In this post I am highlighting the McCrometer Mc Mag 3000 flow meter for pipelines. I don’t have a lot of detail here, so I will update this a couple of times before mid-February.
Most of the flow measurement devices I have talked about in this blog are for use in ditches, and include weirs, orifices, and flumes. These devices are the standard lower-cost devices that are relatively easy to install. All of these devices require a separate, specially installed data collector to record stage (water surface elevation) so flow can be computed from the data.
What if your flow already runs through a level length of pipe? You have many, many options from manufacturers. There are propellor, magnetic, and acoustic meters, with integrated data collectors, that bolt up or strap on. Most magnetic and acoustic meters require external power, but some run on batteries, and an increasing number have battery options. Within a few hours any full pipeline that is straight and level, and has 10 to 20 pipe diameters of straight pipe upstream of the meter, and 10 pipe diameters downstream of the meter, can have one of these devices installed and operating.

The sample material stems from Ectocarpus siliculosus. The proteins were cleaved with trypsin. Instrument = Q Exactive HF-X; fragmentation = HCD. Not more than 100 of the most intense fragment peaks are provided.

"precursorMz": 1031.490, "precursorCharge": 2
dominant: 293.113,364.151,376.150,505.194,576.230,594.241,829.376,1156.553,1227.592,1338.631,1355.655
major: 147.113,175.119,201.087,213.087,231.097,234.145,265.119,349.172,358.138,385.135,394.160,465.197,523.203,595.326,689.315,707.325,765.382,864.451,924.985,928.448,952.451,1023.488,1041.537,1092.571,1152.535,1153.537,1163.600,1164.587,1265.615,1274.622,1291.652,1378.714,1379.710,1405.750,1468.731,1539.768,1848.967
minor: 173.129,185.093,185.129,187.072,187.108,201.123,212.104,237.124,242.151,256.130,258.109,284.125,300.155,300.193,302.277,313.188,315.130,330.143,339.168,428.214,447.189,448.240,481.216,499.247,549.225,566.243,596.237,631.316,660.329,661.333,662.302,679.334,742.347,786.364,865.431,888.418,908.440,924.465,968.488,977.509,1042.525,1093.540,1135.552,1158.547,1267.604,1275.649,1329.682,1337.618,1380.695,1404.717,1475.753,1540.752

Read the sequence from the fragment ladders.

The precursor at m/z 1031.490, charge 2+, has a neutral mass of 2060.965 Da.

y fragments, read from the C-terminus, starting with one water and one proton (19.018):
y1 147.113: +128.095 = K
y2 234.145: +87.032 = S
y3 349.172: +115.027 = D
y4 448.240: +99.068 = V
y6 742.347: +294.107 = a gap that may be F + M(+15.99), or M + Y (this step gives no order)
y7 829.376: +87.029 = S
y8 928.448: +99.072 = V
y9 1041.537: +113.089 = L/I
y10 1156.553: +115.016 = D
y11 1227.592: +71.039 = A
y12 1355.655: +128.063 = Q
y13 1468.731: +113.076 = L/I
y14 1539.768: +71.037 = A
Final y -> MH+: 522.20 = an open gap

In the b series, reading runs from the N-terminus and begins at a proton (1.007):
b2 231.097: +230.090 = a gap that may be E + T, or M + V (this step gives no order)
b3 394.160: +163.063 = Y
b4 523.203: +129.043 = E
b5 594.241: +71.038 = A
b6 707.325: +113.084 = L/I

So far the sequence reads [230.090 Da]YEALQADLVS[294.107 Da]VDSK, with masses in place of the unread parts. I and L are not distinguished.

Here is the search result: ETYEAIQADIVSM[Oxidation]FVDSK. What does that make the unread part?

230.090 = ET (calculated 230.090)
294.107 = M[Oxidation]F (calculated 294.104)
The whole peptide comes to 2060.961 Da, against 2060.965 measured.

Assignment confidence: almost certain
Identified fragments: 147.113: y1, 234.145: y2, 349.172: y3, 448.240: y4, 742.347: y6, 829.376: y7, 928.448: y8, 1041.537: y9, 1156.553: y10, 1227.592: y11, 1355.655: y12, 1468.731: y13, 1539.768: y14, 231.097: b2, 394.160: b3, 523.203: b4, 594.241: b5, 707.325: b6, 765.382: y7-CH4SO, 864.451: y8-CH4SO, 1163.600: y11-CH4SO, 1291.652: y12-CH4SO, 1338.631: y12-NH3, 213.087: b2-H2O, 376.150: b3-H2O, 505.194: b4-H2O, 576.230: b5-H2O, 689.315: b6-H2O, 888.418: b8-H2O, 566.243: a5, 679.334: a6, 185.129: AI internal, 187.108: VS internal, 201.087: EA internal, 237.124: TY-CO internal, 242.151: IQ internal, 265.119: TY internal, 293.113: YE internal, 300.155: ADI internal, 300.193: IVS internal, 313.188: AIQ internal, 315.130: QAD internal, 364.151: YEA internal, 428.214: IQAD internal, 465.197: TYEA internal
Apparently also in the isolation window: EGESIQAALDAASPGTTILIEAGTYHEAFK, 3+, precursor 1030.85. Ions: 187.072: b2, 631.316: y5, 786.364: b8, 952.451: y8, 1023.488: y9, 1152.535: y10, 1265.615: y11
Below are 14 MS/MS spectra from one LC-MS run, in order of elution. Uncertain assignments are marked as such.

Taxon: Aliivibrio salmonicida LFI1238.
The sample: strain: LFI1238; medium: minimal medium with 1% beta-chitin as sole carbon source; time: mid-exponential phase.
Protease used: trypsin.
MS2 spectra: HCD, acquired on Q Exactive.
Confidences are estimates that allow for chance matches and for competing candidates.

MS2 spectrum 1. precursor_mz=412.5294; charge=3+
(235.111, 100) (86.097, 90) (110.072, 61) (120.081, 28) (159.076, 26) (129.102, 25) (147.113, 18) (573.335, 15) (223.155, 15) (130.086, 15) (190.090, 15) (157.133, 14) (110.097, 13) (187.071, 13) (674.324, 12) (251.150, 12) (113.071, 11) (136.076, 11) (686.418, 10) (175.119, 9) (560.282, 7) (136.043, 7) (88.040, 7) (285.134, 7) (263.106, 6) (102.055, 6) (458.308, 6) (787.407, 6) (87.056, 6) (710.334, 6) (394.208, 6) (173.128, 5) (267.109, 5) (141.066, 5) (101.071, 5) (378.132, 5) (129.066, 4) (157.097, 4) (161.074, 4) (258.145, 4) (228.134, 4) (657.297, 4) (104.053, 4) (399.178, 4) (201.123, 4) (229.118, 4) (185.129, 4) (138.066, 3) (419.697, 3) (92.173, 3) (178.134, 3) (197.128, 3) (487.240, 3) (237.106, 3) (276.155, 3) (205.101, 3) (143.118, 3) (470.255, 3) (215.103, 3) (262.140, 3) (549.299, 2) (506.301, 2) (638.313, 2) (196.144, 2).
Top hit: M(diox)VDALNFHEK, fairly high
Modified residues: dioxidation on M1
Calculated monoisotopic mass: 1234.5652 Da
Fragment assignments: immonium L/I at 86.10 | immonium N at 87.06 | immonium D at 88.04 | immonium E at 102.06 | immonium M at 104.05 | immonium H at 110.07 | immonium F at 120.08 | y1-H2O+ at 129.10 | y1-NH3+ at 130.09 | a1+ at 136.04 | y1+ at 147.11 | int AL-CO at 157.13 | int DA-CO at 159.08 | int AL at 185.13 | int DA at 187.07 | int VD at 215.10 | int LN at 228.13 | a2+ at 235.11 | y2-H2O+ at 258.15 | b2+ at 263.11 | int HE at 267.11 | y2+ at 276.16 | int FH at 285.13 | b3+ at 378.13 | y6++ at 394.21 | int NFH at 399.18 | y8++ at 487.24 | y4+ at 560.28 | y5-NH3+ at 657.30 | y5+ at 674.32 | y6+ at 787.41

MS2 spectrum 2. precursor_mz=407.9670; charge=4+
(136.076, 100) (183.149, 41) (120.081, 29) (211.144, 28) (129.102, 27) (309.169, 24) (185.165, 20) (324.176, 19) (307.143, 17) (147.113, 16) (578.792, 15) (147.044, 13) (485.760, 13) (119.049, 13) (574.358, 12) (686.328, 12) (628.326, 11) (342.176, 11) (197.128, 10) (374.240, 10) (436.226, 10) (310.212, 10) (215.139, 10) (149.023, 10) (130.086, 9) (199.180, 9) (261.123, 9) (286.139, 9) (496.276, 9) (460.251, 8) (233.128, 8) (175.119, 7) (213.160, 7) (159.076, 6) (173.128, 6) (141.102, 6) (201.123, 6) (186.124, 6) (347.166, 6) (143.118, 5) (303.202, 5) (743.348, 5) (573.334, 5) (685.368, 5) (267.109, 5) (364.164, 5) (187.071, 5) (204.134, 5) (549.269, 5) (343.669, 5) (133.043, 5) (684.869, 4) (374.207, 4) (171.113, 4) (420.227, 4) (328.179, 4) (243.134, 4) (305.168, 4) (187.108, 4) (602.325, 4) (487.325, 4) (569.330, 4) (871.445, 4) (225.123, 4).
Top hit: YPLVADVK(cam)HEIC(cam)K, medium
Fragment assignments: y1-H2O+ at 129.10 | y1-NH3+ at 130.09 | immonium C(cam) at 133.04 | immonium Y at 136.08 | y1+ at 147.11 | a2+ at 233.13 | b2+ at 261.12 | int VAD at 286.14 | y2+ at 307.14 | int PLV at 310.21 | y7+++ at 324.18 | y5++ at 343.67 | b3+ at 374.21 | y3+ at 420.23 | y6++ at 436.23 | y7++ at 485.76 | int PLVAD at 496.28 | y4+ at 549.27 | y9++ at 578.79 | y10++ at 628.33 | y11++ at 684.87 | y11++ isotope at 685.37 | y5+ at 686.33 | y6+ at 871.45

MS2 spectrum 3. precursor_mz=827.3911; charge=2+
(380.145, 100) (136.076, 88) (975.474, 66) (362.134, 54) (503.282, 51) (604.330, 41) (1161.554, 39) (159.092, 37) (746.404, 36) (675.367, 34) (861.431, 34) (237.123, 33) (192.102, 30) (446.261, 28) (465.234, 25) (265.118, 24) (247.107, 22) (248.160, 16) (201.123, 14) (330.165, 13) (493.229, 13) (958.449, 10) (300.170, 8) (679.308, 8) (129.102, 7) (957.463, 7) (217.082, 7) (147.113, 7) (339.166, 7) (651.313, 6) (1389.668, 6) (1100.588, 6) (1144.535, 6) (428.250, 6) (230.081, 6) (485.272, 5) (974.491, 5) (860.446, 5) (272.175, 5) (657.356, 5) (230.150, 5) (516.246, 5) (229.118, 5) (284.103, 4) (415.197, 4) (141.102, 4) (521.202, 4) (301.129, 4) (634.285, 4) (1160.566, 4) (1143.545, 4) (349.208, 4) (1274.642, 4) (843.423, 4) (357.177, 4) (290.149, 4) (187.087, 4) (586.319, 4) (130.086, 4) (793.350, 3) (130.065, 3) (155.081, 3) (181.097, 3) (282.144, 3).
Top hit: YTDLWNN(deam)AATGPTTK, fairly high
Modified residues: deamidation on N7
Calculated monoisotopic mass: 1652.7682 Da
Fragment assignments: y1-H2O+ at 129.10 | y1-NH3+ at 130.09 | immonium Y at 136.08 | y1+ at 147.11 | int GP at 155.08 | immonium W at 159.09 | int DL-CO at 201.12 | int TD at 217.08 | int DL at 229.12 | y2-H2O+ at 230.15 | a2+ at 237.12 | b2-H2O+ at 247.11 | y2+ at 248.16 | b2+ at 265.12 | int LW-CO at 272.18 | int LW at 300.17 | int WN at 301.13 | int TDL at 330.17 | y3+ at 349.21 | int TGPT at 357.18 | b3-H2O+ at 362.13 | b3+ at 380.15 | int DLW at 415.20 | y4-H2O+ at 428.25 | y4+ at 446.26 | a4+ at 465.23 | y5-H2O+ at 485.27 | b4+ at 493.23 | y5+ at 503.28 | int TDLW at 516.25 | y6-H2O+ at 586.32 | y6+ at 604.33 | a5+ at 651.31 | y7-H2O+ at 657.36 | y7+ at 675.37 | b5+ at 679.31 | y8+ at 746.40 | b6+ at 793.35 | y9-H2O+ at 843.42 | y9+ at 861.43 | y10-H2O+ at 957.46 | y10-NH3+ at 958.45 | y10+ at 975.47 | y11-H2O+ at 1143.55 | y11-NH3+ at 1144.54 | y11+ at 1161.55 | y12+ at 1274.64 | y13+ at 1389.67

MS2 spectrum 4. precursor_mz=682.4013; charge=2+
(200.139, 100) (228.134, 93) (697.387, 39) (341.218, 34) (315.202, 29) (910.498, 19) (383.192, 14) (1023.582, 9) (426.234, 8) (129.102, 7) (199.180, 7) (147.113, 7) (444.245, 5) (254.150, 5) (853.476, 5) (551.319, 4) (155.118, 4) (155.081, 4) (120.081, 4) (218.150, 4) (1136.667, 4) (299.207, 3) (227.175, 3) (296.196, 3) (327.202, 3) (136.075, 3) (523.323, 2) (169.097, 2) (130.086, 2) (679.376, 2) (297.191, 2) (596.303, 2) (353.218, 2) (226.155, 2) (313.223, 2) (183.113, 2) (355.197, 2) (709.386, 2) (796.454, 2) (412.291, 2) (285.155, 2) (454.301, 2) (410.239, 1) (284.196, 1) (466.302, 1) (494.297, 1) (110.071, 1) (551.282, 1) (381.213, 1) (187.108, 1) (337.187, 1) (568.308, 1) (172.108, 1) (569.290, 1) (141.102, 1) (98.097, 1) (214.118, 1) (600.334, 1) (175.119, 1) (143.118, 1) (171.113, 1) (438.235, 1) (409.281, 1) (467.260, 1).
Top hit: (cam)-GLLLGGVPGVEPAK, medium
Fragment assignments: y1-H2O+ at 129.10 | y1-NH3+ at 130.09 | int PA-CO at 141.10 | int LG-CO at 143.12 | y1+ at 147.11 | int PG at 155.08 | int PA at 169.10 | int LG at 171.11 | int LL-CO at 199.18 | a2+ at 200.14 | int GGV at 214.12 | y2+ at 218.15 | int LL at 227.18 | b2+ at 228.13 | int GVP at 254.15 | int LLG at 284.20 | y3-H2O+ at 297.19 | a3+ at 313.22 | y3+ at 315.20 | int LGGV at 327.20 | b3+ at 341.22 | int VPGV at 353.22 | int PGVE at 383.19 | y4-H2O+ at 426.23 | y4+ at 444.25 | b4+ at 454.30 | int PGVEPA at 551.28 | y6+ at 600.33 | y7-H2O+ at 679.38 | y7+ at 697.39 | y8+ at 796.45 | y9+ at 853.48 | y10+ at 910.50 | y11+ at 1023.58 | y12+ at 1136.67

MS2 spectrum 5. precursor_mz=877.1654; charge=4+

Note the “level and full” restriction – there are meters that can handle sloped and/or partly full pipelines, but they are more expensive. Usually it is less expensive to insert (or add to the end) a section of level pipeline that will always be full.
What do these cost? I have not asked about every possible pipe diameter, but I think the cost range for 4″ to 12″ pipes is around $1,400 to $3,000, before tax, shipping, and installation costs. That’s a reasonable price for a quick-to-install device that measure up to about 5 cfs in a 12″ pipe. McCrometer even has a “how-to” video on their website, for the physical part of the installation.
What if you have a larger pipeline? The SonTek-IQ may be a better solution – the pipe version of this flow meter and data logger can handle pipes as small as 18 inches in diameter, up to 16 feet (!). This is an acoustic Doppler meter, rather than magnetic sensing with the McMag 3000. There is an open channel version of the IQ, too, which installs in the bottom of a canal.
For larger or more irregular channels, Sontek-SL, which is a side-looking acoustic Doppler. the SonTek acoustic equipment is a costlier solution for small-diameter pipes – the cost range for the SonTek equipment is $8,200 to $9,200. For a larger pipe, canal, or natural channel up to 66 feet wide, this is a very cost-effective solution. We’ll talk more about the SonTek equipment in later posts.
Thank God for all the rain and snow! As of today, California is still having record rainfall and a near-record snowpack, through February 2. Have a good night, all.